He’s middle-agish, maybe a bit overweight, not particularly handsome. In fact, when they flash a couple of his childhood pictures on the screen, he bears a remarkable resemblance to Howdy Doody. He’s easily emotional, with a temper that flares quickly. But he also makes no effort to hide his affections, and once he’s for you, he’s all in. And that’s the trait that earns him the respect of these black football players from the hardscrabble side of town who are under tremendous pressure because of challenging home situations and a paucity of environmental encouragement. For some, the only possible ticket out of there is to become a football star. But that’s not easy, either. The Manassas Tigers have been a losing football team for years. Worse, they have the reputation of being undisciplined, disorganized and not mentally tough. Get ahead of them, and they just roll over. Put them in a tight situation, and they crack under pressure. Maybe they have individual players with talent, but they don’t play as a team.
Bill Courtney wants to single-handedly change that mentality. He brings in volunteer assistants (also apparently all white, but they’re mostly in the background anyway). He visits some kids in their homes (thus meeting the mom or the grandmom or whoever he needs to reinforce his rules). He runs drills in practice. He insists they make grades. He keeps preaching “team first.” None of this is new, of course. Probably every coach they ever had was trying to do the same thing. But a couple of fortuitous things happen at once to Manassas: this coach comes in who talks tough, but he seems to really care about his players. And three very talented eighth-graders decide to commit together to this team. And then they all start clicking.
At first, of course, the victories are few and far between. But coach Courtney quickly stops the previous practice of accepting money in order to drive to larger schools farther away and get creamed. He figures, rightly, that isn’t good for morale. He tries to raise some money another way, with a booster club, comprised not only of parents of the kids (most of whom don’t have any money), but also of some of his friends from the suburbs. Now they have both better equipment and a better self-image. And they begin to experience the confidence that only comes from success. And they start doing something they’ve never done before: come from behind to win. As if the adversity not only doesn’t defeat them, it actually motivates them.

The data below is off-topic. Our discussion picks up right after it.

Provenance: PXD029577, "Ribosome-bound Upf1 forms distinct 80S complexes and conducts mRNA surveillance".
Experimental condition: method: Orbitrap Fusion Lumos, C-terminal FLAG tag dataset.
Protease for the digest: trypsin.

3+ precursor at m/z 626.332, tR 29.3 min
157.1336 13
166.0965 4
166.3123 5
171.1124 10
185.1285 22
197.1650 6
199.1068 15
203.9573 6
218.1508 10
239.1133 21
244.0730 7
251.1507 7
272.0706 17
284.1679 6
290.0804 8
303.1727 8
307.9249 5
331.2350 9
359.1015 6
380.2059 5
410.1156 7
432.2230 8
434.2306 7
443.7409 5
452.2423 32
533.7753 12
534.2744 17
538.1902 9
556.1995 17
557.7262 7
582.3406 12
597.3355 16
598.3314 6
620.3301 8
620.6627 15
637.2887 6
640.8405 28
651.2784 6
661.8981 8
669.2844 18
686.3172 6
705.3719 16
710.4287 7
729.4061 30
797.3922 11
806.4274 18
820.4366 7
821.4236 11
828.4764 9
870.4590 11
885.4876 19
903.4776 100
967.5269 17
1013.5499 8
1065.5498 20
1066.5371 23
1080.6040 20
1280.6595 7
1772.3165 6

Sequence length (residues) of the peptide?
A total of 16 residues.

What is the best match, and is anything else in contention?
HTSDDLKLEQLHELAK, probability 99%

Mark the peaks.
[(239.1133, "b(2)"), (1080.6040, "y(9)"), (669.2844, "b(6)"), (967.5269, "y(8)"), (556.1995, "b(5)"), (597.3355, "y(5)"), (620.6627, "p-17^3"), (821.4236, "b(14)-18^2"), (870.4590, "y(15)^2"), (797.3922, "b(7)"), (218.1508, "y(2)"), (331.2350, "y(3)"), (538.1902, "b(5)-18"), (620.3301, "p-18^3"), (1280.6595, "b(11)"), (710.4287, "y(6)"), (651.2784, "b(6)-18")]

But the road isn’t easy. One of the players is so prideful and temperamental that he fights with other players in chalkboard sessions. Another player has been so physically dominant for so long that he has to remember that his teammates can’t necessarily match his physical skills. There’s bickering in the defensive backfield on missed assignments, which the coach tries his best to squelch, and there are struggles with grades, and suspensions. But somehow, they start pulling together a magical season, and they seem destined for the playoffs, where no Manassas team has ever won.
It’s not all victory celebrations. At the end, his big stars having graduated, Courtney decides to coach his son’s team across town. He claims he’s been neglecting his family, although his wife’s cameo appearance indicates he’s certainly had her blessing and support. The film avoids telling us much about the Xs and Os, or saying anything at all about a star quarterback who labors in obscurity. But you’ll find yourself rooting for these guys.
And that’s some movie magic that few documentaries approach.
Ronald P. Salfen is interim pastor of St. Stephen’s Presbyterian Church in Irving, Texas.